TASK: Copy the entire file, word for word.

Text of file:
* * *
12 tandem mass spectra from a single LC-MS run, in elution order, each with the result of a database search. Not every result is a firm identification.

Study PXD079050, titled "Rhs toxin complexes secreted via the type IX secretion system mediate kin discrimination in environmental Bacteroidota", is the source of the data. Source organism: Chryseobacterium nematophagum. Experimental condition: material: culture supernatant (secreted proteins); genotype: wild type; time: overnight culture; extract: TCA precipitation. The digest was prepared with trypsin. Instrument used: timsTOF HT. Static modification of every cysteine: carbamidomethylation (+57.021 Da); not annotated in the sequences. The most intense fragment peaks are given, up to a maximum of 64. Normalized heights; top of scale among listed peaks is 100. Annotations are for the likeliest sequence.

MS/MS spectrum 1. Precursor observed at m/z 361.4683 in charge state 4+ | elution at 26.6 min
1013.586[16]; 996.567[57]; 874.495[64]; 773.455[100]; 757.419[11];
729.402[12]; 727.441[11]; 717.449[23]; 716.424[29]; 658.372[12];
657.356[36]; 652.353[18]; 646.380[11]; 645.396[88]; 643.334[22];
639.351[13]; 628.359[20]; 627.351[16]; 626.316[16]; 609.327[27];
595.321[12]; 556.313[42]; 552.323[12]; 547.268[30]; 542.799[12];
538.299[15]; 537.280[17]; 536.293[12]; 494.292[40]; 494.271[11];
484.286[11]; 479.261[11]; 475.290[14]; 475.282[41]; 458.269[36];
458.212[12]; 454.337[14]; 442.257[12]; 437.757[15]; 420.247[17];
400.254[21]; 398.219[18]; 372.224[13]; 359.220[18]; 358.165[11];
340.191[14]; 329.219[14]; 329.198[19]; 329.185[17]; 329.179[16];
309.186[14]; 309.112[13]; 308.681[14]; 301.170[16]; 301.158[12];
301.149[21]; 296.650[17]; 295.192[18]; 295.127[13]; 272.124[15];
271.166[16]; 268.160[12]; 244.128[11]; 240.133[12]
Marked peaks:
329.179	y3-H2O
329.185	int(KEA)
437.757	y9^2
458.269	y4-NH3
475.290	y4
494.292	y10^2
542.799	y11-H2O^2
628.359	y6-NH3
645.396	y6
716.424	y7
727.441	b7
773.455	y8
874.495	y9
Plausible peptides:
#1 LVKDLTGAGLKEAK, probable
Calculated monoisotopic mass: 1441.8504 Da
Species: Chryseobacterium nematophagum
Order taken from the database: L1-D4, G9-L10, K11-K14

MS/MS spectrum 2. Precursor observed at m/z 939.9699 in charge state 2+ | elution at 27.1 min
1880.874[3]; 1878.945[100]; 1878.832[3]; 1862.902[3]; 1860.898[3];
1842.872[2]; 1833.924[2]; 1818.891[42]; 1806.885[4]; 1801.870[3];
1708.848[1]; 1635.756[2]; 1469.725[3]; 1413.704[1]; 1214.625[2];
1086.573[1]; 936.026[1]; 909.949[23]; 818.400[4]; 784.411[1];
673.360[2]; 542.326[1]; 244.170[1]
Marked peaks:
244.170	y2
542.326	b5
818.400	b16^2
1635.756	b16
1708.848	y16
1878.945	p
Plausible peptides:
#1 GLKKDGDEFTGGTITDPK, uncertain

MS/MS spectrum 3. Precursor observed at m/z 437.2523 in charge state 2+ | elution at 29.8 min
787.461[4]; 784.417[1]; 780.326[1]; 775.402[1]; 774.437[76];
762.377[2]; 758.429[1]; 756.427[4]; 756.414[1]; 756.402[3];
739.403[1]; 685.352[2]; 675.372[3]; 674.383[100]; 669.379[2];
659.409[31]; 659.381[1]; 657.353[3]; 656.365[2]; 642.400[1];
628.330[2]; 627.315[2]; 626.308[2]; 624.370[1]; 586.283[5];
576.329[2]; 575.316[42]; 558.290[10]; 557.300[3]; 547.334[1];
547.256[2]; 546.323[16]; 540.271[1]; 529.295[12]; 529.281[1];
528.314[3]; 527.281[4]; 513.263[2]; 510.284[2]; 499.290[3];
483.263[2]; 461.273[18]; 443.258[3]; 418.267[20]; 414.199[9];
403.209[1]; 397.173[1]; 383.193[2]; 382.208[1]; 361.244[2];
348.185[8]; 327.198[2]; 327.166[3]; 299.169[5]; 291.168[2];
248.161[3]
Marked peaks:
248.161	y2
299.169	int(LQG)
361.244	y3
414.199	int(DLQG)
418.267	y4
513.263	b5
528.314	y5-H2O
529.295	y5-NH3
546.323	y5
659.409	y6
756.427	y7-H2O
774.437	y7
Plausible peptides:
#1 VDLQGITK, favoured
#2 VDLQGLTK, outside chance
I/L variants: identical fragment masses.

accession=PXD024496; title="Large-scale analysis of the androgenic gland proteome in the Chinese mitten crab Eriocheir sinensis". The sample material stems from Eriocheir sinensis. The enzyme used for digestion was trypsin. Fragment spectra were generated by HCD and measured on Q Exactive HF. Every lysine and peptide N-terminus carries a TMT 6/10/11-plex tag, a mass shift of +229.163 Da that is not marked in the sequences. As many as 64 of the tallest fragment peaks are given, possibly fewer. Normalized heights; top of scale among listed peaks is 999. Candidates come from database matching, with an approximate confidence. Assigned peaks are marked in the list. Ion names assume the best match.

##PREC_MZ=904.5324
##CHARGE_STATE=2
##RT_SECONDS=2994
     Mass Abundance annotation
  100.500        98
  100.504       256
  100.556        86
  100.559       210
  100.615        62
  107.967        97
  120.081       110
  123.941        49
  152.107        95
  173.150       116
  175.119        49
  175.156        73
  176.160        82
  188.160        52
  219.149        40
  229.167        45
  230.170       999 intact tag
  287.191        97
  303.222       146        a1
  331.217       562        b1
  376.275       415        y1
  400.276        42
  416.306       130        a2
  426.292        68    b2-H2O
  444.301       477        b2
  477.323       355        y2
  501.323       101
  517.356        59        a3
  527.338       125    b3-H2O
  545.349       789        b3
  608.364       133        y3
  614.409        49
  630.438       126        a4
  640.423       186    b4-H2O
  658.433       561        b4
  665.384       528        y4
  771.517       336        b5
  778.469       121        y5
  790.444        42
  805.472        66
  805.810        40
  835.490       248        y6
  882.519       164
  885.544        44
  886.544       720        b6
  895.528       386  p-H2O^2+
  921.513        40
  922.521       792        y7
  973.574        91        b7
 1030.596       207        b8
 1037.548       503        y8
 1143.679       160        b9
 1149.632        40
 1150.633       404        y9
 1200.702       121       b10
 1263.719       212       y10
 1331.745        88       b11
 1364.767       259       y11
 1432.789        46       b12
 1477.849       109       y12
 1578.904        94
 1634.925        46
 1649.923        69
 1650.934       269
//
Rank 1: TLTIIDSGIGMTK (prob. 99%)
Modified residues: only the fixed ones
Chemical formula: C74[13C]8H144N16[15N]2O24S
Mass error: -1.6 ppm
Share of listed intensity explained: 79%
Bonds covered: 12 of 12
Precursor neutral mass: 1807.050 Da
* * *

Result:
12 tandem mass spectra from a single LC-MS run, in elution order, each with the result of a database search. Not every result is a firm identification.

Study PXD079050, titled "Rhs toxin complexes secreted via the type IX secretion system mediate kin discrimination in environmental Bacteroidota", is the source of the data. Source organism: Chryseobacterium nematophagum. Experimental condition: material: culture supernatant (secreted proteins); genotype: wild type; time: overnight culture; extract: TCA precipitation. The digest was prepared with trypsin. Instrument used: timsTOF HT. Static modification of every cysteine: carbamidomethylation (+57.021 Da); not annotated in the sequences. The most intense fragment peaks are given, up to a maximum of 64. Normalized heights; top of scale among listed peaks is 100. Annotations are for the likeliest sequence.

MS/MS spectrum 1. Precursor observed at m/z 361.4683 in charge state 4+ | elution at 26.6 min
1013.586[16]; 996.567[57]; 874.495[64]; 773.455[100]; 757.419[11];
729.402[12]; 727.441[11]; 717.449[23]; 716.424[29]; 658.372[12];
657.356[36]; 652.353[18]; 646.380[11]; 645.396[88]; 643.334[22];
639.351[13]; 628.359[20]; 627.351[16]; 626.316[16]; 609.327[27];
595.321[12]; 556.313[42]; 552.323[12]; 547.268[30]; 542.799[12];
538.299[15]; 537.280[17]; 536.293[12]; 494.292[40]; 494.271[11];
484.286[11]; 479.261[11]; 475.290[14]; 475.282[41]; 458.269[36];
458.212[12]; 454.337[14]; 442.257[12]; 437.757[15]; 420.247[17];
400.254[21]; 398.219[18]; 372.224[13]; 359.220[18]; 358.165[11];
340.191[14]; 329.219[14]; 329.198[19]; 329.185[17]; 329.179[16];
309.186[14]; 309.112[13]; 308.681[14]; 301.170[16]; 301.158[12];
301.149[21]; 296.650[17]; 295.192[18]; 295.127[13]; 272.124[15];
271.166[16]; 268.160[12]; 244.128[11]; 240.133[12]
Marked peaks:
329.179	y3-H2O
329.185	int(KEA)
437.757	y9^2
458.269	y4-NH3
475.290	y4
494.292	y10^2
542.799	y11-H2O^2
628.359	y6-NH3
645.396	y6
716.424	y7
727.441	b7
773.455	y8
874.495	y9
Plausible peptides:
#1 LVKDLTGAGLKEAK, probable
Calculated monoisotopic mass: 1441.8504 Da
Species: Chryseobacterium nematophagum
Order taken from the database: L1-D4, G9-L10, K11-K14

MS/MS spectrum 2. Precursor observed at m/z 939.9699 in charge state 2+ | elution at 27.1 min
1880.874[3]; 1878.945[100]; 1878.832[3]; 1862.902[3]; 1860.898[3];
1842.872[2]; 1833.924[2]; 1818.891[42]; 1806.885[4]; 1801.870[3];
1708.848[1]; 1635.756[2]; 1469.725[3]; 1413.704[1]; 1214.625[2];
1086.573[1]; 936.026[1]; 909.949[23]; 818.400[4]; 784.411[1];
673.360[2]; 542.326[1]; 244.170[1]
Marked peaks:
244.170	y2
542.326	b5
818.400	b16^2
1635.756	b16
1708.848	y16
1878.945	p
Plausible peptides:
#1 GLKKDGDEFTGGTITDPK, uncertain

MS/MS spectrum 3. Precursor observed at m/z 437.2523 in charge state 2+ | elution at 29.8 min
787.461[4]; 784.417[1]; 780.326[1]; 775.402[1]; 774.437[76];
762.377[2]; 758.429[1]; 756.427[4]; 756.414[1]; 756.402[3];
739.403[1]; 685.352[2]; 675.372[3]; 674.383[100]; 669.379[2];
659.409[31]; 659.381[1]; 657.353[3]; 656.365[2]; 642.400[1];
628.330[2]; 627.315[2]; 626.308[2]; 624.370[1]; 586.283[5];
576.329[2]; 575.316[42]; 558.290[10]; 557.300[3]; 547.334[1];
547.256[2]; 546.323[16]; 540.271[1]; 529.295[12]; 529.281[1];
528.314[3]; 527.281[4]; 513.263[2]; 510.284[2]; 499.290[3];
483.263[2]; 461.273[18]; 443.258[3]; 418.267[20]; 414.199[9];
403.209[1]; 397.173[1]; 383.193[2]; 382.208[1]; 361.244[2];
348.185[8]; 327.198[2]; 327.166[3]; 299.169[5]; 291.168[2];
248.161[3]
Marked peaks:
248.161	y2
299.169	int(LQG)
361.244	y3
414.199	int(DLQG)
418.267	y4
513.263	b5
528.314	y5-H2O
529.295	y5-NH3
546.323	y5
659.409	y6
756.427	y7-H2O
774.437	y7
Plausible peptides:
#1 VDLQGITK, favoured
#2 VDLQGLTK, outside chance
I/L variants: identical fragment masses.

accession=PXD024496; title="Large-scale analysis of the androgenic gland proteome in the Chinese mitten crab Eriocheir sinensis". The sample material stems from Eriocheir sinensis. The enzyme used for digestion was trypsin. Fragment spectra were generated by HCD and measured on Q Exactive HF. Every lysine and peptide N-terminus carries a TMT 6/10/11-plex tag, a mass shift of +229.163 Da that is not marked in the sequences. As many as 64 of the tallest fragment peaks are given, possibly fewer. Normalized heights; top of scale among listed peaks is 999. Candidates come from database matching, with an approximate confidence. Assigned peaks are marked in the list. Ion names assume the best match.

##PREC_MZ=904.5324
##CHARGE_STATE=2
##RT_SECONDS=2994
     Mass Abundance annotation
  100.500        98
  100.504       256
  100.556        86
  100.559       210
  100.615        62
  107.967        97
  120.081       110
  123.941        49
  152.107        95
  173.150       116
  175.119        49
  175.156        73
  176.160        82
  188.160        52
  219.149        40
  229.167        45
  230.170       999 intact tag
  287.191        97
  303.222       146        a1
  331.217       562        b1
  376.275       415        y1
  400.276        42
  416.306       130        a2
  426.292        68    b2-H2O
  444.301       477        b2
  477.323       355        y2
  501.323       101
  517.356        59        a3
  527.338       125    b3-H2O
  545.349       789        b3
  608.364       133        y3
  614.409        49
  630.438       126        a4
  640.423       186    b4-H2O
  658.433       561        b4
  665.384       528        y4
  771.517       336        b5
  778.469       121        y5
  790.444        42
  805.472        66
  805.810        40
  835.490       248        y6
  882.519       164
  885.544        44
  886.544       720        b6
  895.528       386  p-H2O^2+
  921.513        40
  922.521       792        y7
  973.574        91        b7
 1030.596       207        b8
 1037.548       503        y8
 1143.679       160        b9
 1149.632        40
 1150.633       404        y9
 1200.702       121       b10
 1263.719       212       y10
 1331.745        88       b11
 1364.767       259       y11
 1432.789        46       b12
 1477.849       109       y12
 1578.904        94
 1634.925        46
 1649.923        69
 1650.934       269
//
Rank 1: TLTIIDSGIGMTK (prob. 99%)
Modified residues: only the fixed ones
Chemical formula: C74[13C]8H144N16[15N]2O24S
Mass error: -1.6 ppm
Share of listed intensity explained: 79%
Bonds covered: 12 of 12
Precursor neutral mass: 1807.050 Da